1-Digit 7-Segment Display (Common Cathode) on Arduino-Compatible Board (DIY Board)

UPDATE: I am using a COMMON CATHODE 7-Segment display here.

Now, we will be studying how to display numbers (or even some letters) to the 7-segment display on your Arduino-compatible board (I wrote an article on how to create your own Arduino-compatible board which you might want to see first : My First DIY Arduino Board.


Below are the needed components for this exercise:

  1. One (1) 7-Segment Display
  2. Two (2) 220-ohm Resistors
  3. Eight (8) Male-to-Male Jumper Wires
  4. Arduino boar (or in our case, the DIY Arduino-compatible board I created)
  5. FTDI Serial to TTL Module with Male-to-female jumper wires attached to it
  6. USB Cable for communicating with the Arduino IDE

Items 1-3 are the main components for this exercise, and items 4-6 are actually explained in the above-mentioned article I wrote previously.

Before going to attach anything to the 7-segment display, we first study its pinouts (to the board). Take a look at the image image below:

The pin labels above need to be attached to the corresponding pins to our Atmega328 microcontroller. (Refer to the above-mentioned article I wrote for the Atmega328 pinout).

7-segment display pin 1 – Arduino Digital Pin 6 (Atmega328 Pin 12)
7-segment display pin 2 – Arduino Digital Pin 5 (Atmega328 Pin 11)
7-segment display pin 3 – GND via 220-ohm resistor
7-segment display pin 4 – Arduino Digital Pin 4 (Atmega328 Pin 6)
7-segment display pin 5 – may be assigned with a digital pin in Arduino if needed.
7-segment display pin 6 – Arduino Digital Pin 3 (Atmega328 Pin 5)
7-segment display pin 7 – Arduino Digital Pin 2 (Atmega328 Pin 4)
7-segment display pin 8 – Arduino GND via 220-ohm resistor
7-segment display pin 9 – Arduino Digital Pin 8 (Atmega328 Pin 14)
7-segment display pin 10 – Arduino Digital Pin 9 (Atmega328 Pin 15)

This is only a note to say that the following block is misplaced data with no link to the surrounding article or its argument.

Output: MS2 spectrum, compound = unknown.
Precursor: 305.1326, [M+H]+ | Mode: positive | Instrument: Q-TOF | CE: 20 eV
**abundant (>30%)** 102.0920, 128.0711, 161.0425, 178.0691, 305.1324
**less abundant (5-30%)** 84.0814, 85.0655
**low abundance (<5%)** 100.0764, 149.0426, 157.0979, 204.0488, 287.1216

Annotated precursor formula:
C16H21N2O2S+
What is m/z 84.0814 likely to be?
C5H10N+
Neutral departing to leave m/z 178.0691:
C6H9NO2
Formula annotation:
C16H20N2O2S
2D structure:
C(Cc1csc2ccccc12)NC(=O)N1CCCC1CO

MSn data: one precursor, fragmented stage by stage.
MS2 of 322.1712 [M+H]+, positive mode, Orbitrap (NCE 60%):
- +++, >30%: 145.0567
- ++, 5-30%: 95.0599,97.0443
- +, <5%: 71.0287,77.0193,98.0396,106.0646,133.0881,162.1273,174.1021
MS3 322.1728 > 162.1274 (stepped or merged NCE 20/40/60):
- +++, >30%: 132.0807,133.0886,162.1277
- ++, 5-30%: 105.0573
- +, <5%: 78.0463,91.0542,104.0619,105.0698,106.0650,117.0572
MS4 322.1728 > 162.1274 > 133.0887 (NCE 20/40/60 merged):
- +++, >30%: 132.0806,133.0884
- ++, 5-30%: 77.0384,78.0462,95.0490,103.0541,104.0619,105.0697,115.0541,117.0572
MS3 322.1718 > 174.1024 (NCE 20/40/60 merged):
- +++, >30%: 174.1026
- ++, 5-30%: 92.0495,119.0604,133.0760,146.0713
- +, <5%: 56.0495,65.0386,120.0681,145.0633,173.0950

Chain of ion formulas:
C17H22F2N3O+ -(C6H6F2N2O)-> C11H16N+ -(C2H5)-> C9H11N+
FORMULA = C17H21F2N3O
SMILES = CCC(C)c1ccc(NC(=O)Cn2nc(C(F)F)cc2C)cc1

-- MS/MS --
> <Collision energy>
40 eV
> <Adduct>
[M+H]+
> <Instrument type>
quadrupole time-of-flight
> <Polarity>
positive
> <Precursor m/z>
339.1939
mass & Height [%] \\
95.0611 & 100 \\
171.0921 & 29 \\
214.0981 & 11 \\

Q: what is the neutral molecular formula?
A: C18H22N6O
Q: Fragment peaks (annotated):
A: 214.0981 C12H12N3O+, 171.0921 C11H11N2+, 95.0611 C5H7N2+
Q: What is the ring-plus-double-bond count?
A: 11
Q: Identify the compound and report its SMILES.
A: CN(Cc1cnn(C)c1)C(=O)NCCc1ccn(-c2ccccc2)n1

The segments are actually controlled by the following Arduino digital pins. Refer to the details below:

Segment “a” – Arduino Digital Pin 2
Segment “b” – Arduino Digital Pin 3
Segment “c” – Arduino Digital Pin 4
Segment “d” – Arduino Digital Pin 5
Segment “e” – Arduino Digital Pin 6
Segment “f” – Arduino Digital Pin 8
Segment “g” – Arduino Digital Pin 9

Now, attach the 7-segment display component to the breadboard as shown in the image below:

After attaching the 7-segment display, connect the corresponding pins of this component to the digital pins of the Atmega328 microcontroller. Please refer to the discussion above regarding pin assignments to the microcontroller (or Arduino-compatible board):

Attach the FTDI Seria to TTL module to the breadboard, connecting its pins to its respective Atmega328 pin counterpart (Details of the FTDI Serial to TTL module is discussed in my previous articles):

Now, the next thing to be done is to prepare your code, to light up the segments.Basically each segment is assigned to a digital pin as discussed above. If we set the digital pin to HIGH, then the corresponding segment for that digital pin lights up. Numbers or even some letters are created by lighting up several combinations of segments. Below is my sample code for the 7-segment display:

// My first 7-segment display experiment
int a = 2; //For displaying segment "a"
int b = 3; //For displaying segment "b"
int c = 4; //For displaying segment "c"
int d = 5; //For displaying segment "d"
int e = 6; //For displaying segment "e"
int f = 8; //For displaying segment "f"
int g = 9; //For displaying segment "g"

void setup() {
 // put your setup code here, to run once:
 pinMode(a, OUTPUT); // segment a
 pinMode(b, OUTPUT); // segment b
 pinMode(c, OUTPUT); // segment c
 pinMode(d, OUTPUT); // segment d
 pinMode(e, OUTPUT); // segment e
 pinMode(f, OUTPUT); // segment f
 pinMode(g, OUTPUT); // segment g

void loop() {
 // display the digit 5

Compile the code above (CTRL-R in the Arduino IDE), and upload this sketch to the microcontroller (CTRL-U in the Arduino IDE). Once successful, you should be seeing the 7-segment display component displaying the digit 5, as seen from the image below:

Thank you very much for reading this tutorial, guys! Hope this helps. You might want to do some experiments, like displaying the digits from 0 to 9 every second. Try it! Let me know how you go.

Component sources:
Sun Kist Enterprises (https://web.facebook.com/SunKistEnterprise/) thru
Mr. Mark Rudolph C. Domasin (https://www.facebook.com/Rudolphchase)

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